“Global, Not Ontario, Payroll to Be Assessed in Severance Entitlement.”
Under section 64 of the Employment Standards Act, 2000 (ESA), employees in Ontario with more than five years of service are entitled to severance pay in addition to termination pay if their employer has a payroll of at least $2.5 million at the time of termination.
A new ruling from Ontario’s Divisional Court has clarified how to calculate payroll for the purposes of determining which employees will be entitled to severance pay. While the case law has been inconsistent, it was generally the case that the $2.5 million payroll threshold for the purposes of calculating severance pay applied to Ontario payroll only. The Divisional Court has now ruled that global payroll should be considered.
Prior to 2014, decisions by the Ontario Labour Relations Board (“OLRB”) indicated that the employer’s payroll in Ontario was to be used for determining entitlement to severance, guidance which is still reflected in the ESA Policy and Interpretation Manual. In 2014, that scope was expanded in the case of Paquette v Qaudraspec Inc., 2014 ONCS 2431 (“Paquette”) to include an employer’s national payroll in Canada.
In its recently released decision, Hawkes v. Max Aicher (North America) Limited, 2021 ONSC 4290 (“Hawkes”), the Ontario Divisional Court affirmed the reasoning in Paquette finding that the employer’s global payroll is assessed when calculating severance entitlements, and not just its payroll in Ontario.
Mr. Hawkes was terminated from Max Aicher in October 2015. He filed a complaint to the Ministry of Labour, alleging that he was owed termination, severance and vacation pay. In 2017, the Employment Standards Officer ruled he was not entitled to severance pay because Max Aicher did not have an Ontario payroll of at least $2.5 million. He appealed this decision to the Ontario Labour Relations Board, who in 2018, determined that because s.3 of the ESA specifies that the ESA applies to “only Ontario-based employment and operations” so too is the payroll calculation for the purposes of severance pay restricted to Ontario.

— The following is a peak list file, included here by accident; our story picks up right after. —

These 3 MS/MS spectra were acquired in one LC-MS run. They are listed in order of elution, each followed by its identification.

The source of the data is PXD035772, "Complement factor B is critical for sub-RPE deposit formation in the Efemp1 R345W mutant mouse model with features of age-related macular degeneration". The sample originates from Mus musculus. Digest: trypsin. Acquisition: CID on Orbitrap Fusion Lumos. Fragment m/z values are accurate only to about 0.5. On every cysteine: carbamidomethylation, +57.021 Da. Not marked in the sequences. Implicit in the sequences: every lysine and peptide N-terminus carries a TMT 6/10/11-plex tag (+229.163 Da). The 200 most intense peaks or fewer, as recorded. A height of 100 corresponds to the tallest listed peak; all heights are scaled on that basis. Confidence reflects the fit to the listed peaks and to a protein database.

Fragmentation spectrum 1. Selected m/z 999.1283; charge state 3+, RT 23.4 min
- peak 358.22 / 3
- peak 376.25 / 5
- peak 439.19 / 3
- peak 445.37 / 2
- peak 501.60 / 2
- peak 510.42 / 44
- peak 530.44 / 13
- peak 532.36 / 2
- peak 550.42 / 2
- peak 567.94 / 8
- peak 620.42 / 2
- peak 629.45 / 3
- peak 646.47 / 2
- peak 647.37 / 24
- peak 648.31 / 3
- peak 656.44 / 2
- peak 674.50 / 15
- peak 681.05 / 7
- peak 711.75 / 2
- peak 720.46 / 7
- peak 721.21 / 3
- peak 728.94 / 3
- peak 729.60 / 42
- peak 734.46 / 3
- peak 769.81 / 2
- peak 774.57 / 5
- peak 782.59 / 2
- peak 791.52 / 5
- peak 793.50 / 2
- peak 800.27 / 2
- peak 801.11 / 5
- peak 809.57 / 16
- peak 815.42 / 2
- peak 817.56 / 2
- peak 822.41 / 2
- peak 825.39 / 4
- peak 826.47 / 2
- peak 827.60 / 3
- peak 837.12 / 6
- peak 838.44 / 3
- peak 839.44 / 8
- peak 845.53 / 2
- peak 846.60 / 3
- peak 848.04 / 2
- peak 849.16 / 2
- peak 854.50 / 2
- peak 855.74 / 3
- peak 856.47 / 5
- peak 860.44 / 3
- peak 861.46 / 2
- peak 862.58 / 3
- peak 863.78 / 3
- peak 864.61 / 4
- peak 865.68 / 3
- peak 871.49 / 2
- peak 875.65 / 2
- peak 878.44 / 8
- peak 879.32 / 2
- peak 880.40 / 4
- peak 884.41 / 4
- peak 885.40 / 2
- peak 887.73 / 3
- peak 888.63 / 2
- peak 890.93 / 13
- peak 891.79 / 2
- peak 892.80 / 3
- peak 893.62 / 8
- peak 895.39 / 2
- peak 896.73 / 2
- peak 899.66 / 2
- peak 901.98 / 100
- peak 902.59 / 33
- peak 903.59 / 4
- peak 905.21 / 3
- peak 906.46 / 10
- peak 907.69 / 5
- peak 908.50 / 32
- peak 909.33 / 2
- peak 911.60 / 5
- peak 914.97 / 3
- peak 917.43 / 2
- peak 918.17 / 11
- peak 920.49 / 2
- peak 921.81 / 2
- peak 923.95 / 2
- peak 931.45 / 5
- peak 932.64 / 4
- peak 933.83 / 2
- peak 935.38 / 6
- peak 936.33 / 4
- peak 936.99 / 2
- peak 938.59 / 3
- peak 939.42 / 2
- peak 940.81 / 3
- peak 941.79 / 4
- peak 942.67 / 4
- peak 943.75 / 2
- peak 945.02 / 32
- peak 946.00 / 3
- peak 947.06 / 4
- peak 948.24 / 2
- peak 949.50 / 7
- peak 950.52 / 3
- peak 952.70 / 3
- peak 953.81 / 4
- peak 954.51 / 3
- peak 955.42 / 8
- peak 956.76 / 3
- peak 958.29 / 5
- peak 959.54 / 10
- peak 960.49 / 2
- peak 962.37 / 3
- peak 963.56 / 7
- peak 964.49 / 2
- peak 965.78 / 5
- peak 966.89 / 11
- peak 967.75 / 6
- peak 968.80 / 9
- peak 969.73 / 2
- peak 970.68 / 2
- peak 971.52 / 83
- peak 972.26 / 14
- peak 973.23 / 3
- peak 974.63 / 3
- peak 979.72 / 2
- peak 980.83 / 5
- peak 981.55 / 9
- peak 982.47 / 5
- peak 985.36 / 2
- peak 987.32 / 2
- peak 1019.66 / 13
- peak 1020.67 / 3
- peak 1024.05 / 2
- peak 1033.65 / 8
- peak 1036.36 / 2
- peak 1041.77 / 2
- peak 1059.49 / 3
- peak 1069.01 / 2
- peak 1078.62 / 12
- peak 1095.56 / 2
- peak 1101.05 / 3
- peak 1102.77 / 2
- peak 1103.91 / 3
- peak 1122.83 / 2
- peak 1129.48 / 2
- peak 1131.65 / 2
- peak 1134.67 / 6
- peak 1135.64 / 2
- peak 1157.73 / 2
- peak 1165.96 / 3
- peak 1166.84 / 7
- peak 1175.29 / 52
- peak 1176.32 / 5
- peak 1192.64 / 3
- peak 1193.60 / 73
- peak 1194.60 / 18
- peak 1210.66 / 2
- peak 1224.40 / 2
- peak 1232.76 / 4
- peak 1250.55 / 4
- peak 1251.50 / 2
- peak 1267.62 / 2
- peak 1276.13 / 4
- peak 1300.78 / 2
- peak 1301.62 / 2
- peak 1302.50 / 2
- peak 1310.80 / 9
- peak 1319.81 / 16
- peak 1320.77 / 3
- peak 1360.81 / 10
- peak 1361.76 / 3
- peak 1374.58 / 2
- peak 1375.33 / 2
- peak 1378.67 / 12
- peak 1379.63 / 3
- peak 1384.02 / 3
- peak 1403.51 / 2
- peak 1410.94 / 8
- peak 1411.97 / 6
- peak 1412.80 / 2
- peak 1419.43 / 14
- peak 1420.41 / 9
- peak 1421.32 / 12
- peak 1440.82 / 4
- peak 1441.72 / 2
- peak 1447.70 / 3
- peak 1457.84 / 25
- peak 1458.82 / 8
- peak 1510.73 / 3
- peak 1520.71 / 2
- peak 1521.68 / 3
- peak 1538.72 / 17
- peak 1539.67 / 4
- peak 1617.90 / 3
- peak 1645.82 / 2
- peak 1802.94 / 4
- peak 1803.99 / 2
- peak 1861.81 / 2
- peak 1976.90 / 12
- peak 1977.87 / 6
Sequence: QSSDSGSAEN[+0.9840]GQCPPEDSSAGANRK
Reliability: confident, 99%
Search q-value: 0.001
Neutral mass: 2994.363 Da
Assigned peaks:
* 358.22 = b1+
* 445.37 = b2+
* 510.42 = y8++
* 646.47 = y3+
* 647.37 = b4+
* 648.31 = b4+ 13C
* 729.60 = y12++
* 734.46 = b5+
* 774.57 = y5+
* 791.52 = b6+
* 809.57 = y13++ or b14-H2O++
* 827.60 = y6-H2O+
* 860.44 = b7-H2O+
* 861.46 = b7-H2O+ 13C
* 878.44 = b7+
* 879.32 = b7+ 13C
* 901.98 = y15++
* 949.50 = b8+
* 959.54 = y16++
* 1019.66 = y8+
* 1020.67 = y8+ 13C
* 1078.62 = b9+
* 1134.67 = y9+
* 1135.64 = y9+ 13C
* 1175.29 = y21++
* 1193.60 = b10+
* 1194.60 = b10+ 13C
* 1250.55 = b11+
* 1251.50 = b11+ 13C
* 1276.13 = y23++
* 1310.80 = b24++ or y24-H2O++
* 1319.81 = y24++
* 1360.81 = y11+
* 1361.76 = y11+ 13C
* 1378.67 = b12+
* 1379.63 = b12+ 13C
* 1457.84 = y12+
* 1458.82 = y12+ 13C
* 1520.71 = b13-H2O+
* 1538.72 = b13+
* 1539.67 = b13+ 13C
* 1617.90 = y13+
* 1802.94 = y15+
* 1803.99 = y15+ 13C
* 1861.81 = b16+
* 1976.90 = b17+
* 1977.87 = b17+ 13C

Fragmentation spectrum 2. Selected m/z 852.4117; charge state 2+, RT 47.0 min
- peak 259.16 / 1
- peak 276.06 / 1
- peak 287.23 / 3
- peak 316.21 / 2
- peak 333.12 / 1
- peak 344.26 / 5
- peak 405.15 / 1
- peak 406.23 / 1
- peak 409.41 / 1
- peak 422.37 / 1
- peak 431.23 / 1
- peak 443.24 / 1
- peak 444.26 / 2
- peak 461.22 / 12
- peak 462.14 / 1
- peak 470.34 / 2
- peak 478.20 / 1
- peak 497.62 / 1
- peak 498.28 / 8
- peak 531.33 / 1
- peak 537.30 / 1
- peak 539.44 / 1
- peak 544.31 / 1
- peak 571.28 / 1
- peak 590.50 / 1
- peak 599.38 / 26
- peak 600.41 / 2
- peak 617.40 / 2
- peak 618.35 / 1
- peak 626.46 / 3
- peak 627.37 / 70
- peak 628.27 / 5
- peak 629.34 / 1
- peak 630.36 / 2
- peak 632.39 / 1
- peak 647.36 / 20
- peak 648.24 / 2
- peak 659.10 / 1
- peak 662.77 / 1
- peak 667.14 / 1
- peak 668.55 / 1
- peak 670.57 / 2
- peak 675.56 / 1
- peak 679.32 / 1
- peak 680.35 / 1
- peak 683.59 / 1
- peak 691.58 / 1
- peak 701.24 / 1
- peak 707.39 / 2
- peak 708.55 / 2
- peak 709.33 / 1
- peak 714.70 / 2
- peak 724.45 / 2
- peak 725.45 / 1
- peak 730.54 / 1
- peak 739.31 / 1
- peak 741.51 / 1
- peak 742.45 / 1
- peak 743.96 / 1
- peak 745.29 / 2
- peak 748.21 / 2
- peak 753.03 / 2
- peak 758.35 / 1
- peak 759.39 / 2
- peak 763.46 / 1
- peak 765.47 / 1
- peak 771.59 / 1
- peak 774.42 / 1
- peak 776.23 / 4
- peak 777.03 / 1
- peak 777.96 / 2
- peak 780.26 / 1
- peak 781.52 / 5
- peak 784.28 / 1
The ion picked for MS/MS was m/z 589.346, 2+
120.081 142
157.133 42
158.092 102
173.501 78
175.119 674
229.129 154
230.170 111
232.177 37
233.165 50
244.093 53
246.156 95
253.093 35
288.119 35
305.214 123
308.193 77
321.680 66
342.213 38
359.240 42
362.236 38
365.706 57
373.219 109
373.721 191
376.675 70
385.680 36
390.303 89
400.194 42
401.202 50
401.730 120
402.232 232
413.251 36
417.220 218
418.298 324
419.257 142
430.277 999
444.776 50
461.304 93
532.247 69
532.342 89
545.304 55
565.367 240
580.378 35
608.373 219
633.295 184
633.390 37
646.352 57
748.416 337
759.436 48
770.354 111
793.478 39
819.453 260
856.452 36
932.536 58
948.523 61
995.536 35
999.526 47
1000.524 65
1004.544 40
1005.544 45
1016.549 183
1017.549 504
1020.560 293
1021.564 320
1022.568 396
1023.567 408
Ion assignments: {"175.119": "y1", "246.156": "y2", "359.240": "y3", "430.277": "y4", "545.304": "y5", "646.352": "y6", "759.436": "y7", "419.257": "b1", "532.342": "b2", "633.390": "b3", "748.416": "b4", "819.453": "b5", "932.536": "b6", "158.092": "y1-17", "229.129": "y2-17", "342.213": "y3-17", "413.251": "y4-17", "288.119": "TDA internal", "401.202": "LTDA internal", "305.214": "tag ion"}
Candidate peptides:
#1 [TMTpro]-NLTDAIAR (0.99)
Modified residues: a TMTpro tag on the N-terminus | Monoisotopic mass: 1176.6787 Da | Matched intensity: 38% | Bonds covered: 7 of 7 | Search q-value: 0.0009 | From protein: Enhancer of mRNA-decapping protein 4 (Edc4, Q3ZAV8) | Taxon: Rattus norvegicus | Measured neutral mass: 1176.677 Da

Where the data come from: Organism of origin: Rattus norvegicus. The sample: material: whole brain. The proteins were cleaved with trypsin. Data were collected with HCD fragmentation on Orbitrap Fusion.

Mr. Hawkes appealed this decision to the Divisional Court, who disagreed with the OLRB and ruled that global payroll should be considered when determining an employee’s entitlement to severance.
In overturning the OLRB decision, the Divisional Court made several notable findings:
- that while section 3 of the ESA explicitly limits its jurisdiction to Ontario based employment, there is no such restrictive language in section 64 [entitlement to severance pay] which would limit the calculation of payroll to just Ontario for calculating severance entitlements for individuals covered by the ESA.
- confirming the remedial and benefit-conferring nature of the ESA and that it “ought to be interpreted in a broad and generous manner, and any doubt arising from difficulties of language should be resolved in favour of the claimant.”
- that previous decisions prior to 2014 which had limited payroll to Ontario had erred in law and had been incorrectly decided.
- that an Employment Standards Officer has the power to obtain information regarding the foreign payroll of an employer in Ontario under section 91 of the ESA, and as such, there were no procedural issues which would arise which would impede consideration of a global payroll.
This decision has significant implications for national or international employers with small operations within Ontario, who may have previously determined that no severance pay entitlements arose for their Ontario employees.
It is likely that higher courts will provide some finality with respect to this issue, but in the meantime, employers should consider their global payroll and be prepared to provide global payroll information when determining severance entitlements for their Ontario employees.